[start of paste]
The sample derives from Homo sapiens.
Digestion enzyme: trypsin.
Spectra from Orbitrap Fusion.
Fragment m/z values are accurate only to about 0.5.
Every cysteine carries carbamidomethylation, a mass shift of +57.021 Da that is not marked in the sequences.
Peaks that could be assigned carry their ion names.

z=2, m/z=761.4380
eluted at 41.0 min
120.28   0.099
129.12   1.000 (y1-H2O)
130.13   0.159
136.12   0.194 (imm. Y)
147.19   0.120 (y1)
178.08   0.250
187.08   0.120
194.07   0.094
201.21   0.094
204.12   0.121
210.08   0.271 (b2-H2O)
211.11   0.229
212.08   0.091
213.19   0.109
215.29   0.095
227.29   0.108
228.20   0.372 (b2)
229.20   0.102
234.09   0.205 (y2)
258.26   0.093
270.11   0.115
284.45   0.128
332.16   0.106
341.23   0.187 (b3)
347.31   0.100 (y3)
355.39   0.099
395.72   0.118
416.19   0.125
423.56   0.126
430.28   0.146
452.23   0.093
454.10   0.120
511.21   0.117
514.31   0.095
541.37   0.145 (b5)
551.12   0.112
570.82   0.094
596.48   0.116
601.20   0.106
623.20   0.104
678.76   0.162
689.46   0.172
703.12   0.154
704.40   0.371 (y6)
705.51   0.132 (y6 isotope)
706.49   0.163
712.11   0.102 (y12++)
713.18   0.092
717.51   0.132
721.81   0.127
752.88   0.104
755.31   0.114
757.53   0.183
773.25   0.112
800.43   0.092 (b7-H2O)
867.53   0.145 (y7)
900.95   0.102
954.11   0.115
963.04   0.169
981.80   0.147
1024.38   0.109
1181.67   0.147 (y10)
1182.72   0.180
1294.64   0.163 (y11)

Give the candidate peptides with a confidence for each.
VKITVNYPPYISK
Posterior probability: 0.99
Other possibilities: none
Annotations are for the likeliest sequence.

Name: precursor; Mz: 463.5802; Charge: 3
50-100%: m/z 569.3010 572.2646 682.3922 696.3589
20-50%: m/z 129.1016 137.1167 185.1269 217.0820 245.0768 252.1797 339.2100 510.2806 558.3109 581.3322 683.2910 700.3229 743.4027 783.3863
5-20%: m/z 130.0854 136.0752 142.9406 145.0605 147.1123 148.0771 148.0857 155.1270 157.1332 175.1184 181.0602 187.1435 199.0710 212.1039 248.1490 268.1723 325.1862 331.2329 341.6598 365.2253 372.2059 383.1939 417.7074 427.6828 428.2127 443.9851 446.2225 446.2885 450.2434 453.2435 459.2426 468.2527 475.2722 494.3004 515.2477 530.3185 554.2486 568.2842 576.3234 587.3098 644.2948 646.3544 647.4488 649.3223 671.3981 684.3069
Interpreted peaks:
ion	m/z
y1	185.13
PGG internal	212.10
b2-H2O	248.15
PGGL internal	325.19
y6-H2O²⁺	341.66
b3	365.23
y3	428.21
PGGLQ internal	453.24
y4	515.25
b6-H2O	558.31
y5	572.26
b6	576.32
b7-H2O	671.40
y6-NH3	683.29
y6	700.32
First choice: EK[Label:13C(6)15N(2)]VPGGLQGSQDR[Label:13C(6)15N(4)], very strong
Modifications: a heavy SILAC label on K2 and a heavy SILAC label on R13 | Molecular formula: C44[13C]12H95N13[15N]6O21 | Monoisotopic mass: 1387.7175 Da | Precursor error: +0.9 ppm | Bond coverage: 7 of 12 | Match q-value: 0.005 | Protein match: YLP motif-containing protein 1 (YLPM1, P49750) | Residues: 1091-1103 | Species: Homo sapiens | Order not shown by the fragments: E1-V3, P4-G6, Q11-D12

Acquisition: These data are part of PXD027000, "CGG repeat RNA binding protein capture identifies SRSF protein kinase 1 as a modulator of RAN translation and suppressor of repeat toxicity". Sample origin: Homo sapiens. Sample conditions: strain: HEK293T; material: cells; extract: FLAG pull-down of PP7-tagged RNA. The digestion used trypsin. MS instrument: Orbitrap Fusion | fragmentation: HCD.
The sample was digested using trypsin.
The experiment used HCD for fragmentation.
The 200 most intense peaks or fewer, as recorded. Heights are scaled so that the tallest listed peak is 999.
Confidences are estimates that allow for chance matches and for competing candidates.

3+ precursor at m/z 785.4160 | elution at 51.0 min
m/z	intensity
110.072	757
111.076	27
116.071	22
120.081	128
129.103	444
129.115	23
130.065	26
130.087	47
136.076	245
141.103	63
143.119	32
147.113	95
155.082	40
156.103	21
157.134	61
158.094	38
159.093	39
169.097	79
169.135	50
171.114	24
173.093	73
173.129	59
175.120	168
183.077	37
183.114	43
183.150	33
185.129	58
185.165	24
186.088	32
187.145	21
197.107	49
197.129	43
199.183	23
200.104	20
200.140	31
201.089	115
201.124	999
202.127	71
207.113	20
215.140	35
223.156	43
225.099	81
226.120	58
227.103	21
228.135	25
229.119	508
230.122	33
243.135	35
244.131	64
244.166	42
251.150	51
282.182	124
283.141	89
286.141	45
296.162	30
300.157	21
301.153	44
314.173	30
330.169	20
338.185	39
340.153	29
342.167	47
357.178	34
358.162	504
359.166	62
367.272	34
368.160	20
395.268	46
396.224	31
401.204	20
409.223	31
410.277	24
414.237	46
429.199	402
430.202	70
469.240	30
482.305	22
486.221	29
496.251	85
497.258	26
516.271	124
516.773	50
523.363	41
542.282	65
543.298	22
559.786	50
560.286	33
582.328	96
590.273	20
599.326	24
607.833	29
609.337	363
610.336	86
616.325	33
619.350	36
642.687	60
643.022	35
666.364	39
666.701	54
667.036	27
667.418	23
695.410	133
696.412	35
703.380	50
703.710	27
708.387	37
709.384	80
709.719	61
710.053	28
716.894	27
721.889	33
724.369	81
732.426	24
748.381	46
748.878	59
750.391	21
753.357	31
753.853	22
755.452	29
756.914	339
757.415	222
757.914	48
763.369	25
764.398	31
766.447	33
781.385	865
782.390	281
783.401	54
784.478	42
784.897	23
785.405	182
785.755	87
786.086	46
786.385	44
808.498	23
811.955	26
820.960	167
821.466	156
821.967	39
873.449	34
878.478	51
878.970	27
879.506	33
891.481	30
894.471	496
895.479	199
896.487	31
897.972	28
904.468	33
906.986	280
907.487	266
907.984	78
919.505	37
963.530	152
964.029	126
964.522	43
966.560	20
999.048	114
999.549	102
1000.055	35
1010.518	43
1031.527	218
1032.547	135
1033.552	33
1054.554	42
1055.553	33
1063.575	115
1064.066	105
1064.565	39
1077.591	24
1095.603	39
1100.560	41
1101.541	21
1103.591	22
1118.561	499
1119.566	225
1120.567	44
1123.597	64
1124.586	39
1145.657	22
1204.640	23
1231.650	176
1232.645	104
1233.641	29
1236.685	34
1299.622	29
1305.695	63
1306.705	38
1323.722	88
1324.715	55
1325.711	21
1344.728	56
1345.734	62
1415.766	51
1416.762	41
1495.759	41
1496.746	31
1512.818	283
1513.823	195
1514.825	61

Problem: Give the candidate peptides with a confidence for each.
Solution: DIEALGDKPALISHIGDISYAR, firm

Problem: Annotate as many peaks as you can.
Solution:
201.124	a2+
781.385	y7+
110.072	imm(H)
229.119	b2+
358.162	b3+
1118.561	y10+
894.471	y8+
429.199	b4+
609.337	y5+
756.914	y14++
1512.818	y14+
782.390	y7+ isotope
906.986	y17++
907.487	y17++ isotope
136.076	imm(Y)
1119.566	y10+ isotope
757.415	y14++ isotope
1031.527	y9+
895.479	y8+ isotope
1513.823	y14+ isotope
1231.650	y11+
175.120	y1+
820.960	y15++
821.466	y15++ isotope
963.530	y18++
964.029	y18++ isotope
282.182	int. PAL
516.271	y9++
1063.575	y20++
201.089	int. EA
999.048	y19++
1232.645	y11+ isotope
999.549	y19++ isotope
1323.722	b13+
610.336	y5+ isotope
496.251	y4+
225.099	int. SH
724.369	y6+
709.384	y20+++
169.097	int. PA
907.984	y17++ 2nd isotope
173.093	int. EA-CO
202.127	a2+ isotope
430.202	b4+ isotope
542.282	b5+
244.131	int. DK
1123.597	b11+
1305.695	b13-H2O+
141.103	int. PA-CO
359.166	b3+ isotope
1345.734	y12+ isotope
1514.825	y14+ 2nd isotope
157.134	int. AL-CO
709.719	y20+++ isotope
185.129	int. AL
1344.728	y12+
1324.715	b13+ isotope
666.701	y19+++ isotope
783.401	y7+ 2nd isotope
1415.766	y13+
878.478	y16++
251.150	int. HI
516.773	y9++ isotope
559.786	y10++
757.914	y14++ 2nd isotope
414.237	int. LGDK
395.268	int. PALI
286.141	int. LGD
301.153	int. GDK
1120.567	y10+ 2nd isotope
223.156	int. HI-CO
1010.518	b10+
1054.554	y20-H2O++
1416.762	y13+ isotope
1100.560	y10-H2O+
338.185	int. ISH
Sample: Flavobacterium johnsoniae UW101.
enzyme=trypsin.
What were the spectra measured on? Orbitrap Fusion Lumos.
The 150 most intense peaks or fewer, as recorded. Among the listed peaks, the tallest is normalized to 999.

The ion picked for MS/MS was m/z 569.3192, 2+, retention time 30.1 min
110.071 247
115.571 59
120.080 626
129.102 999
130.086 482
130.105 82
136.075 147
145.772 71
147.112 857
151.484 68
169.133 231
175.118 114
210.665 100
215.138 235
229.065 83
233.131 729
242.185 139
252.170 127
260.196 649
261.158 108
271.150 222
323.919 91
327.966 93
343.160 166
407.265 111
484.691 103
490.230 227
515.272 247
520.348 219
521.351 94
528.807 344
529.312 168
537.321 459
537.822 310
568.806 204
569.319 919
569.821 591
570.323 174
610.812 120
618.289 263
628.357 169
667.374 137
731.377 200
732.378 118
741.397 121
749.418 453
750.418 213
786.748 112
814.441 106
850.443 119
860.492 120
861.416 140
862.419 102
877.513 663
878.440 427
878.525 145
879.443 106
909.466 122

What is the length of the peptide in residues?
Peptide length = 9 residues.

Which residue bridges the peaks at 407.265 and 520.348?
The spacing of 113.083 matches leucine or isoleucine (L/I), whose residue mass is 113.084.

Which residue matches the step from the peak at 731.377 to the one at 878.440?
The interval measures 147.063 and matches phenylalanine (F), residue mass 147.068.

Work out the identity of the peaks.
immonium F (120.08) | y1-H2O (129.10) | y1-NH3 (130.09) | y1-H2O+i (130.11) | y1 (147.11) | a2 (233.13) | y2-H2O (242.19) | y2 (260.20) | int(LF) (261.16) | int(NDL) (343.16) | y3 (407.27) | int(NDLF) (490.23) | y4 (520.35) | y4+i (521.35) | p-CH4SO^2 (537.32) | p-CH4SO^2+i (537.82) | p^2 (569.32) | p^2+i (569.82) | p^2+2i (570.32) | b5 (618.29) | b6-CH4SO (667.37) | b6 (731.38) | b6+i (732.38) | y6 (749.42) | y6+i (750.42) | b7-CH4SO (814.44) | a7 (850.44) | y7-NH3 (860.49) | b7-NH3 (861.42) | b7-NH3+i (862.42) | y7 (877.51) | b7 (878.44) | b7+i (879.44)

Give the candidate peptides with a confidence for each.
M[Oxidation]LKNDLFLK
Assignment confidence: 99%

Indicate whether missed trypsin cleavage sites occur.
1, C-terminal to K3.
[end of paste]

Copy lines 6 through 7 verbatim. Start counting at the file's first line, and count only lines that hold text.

Peaks that could be assigned carry their ion names.

z=2, m/z=761.4380